However, if Pat did not know that Joe was an active gang member, he could not have known that a prohibited weapon was hidden in the house. Therefore, Pat is not guilty under PC 16590.
The legal profession expects all attorneys to adhere to legal, professional, and ethical conduct. Prosecutors wield significant power. Some use this power to cross legal, professional, and ethical lines to secure convictions. It is important to note that this misconduct is not limited to a criminal trial. It can happen at any stage of the court process, including pretrial and sentencing.
Some of the conduct that meets the prosecutorial misconduct threshold include:
- Introducing false evidence — False evidence includes unfounded or untrue character evidence, hearsay statements, or false accounts by witnesses. Character evidence is inadmissible per Evidence Code 1101 and refers to the prosecution introducing your past bad acts as evidence of your guilt in the current case.
- Failing to disclose exculpatory evidence — Exculpatory evidence is commonly referred to as Brady material. It suggests that the defendant is not guilty or that the court should impose a lesser sentence.
- Discrimination during the jury selection process — Jury discrimination means prosecutors used religion, sex, ethnicity, or other similar criteria as a basis to select or exclude a potential juror.
- Using improper arguments, which include arguing facts not submitted into evidence, giving inflammatory comments, or commenting on your decision not to testify.
Your attorney will submit the evidence showing the misconduct to the judge. If satisfied, the judge can dismiss the charges, grant a motion for a fresh trial, or admonish the jury to ignore specific comments and evidence presented by the prosecution.
You could have been in a gun store and held on to a prohibited weapon while you considered purchasing it. Police officers later walk in, find you with the device and arrest you. You can assert that you held on to the device temporarily. Thus, you committed no crime.
Penalties If Convicted of a Prohibited Weapons Charge
You face misdemeanor or felony charges for a PC 16590 violation. Prosecutors will decide what charges to pursue based on the circumstances of your case and your criminal history.
If convicted of a misdemeanor violation, you will face the following penalties:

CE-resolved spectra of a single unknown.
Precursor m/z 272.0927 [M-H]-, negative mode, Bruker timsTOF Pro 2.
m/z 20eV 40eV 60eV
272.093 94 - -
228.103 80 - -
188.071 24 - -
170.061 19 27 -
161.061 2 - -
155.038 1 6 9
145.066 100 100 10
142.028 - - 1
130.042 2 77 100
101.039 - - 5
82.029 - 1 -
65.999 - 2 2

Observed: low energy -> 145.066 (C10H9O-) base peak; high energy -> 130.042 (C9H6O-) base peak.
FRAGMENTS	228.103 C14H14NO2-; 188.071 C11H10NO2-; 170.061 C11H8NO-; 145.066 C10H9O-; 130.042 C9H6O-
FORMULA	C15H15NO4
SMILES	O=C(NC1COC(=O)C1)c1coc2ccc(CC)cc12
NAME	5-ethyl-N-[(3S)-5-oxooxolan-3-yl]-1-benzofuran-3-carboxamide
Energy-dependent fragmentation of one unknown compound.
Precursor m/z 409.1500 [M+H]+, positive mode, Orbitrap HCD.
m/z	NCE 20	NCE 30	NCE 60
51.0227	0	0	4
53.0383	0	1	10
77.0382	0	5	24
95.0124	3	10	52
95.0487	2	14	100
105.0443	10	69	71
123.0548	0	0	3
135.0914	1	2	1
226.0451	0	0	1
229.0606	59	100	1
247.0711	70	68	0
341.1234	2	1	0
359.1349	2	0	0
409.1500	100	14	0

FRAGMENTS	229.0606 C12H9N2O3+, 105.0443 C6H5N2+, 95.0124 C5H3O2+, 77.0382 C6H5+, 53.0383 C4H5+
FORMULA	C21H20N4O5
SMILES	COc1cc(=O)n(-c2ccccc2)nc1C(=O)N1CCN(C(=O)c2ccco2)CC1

- A jail sentence of up to one year
- A fine of up to $1,000, or both.
If convicted of a felony violation, you will face the following penalties:
- A jail sentence of 16 months, two or three years
- A fine of up to $10,000, or both.
Additional Penalties if Convicted of Using Prohibited Weapons
Possession of prohibited weapons will not generally adversely impact a non-citizen immigration status. However, should the state, through ICE (U.S. Immigration and Customs Enforcement), believe the case warrants deportation, you will be deported and marked inadmissible. In most cases, this decision is reached if your case has aggravating circumstances, like being charged with a violent felony alongside the prohibited weapons charge.
A conviction for a PC 16590 charge can hurt your second amendment rights. Per Penal Code 29800, felons are barred from owning, possessing, purchasing, or handling firearms. If convicted of felony charges, you will lose your gun rights.
Expunging Your Conviction
Expungement under Penal Code 1203.4 allows you to request the courts remove your conviction from the records to eliminate the hardships associated with a criminal record. You can expunge your PC 16590 conviction if you complete your jail sentence.
Assault Weapons and Rifles
Penal Code 30600 prohibits the transportation, manufacturing, distribution, giving away, selling, or importing of BMG rifles and assault weapons.
Prosecutors must prove that you knowingly committed any of the acts mentioned above knowing or should have reasonably known the weapons had characteristics similar to a.50 BMG rifle or assault weapon under PC 30600.
Section 30510 of the Penal Code lists more than 70 types of guns classified as assault weapons. These include 12-gauge shotguns with strikers, all AK-47 rifles, and Uzi submachine guns.
PC 30515, on the other hand, lists semiautomatic centerfire rifles as assault weapons. The Tavor Bullpup, Bushmaster semi automatics, and micro-Uzi submachine guns form part of the list.
It is important to note that the .50 BMG is not an assault weapon.
Penalties Upon Conviction Under PC 30600
A violation of PC 30600 attracts felony penalties that include the following:
- A jail sentence of four, six, or eight years or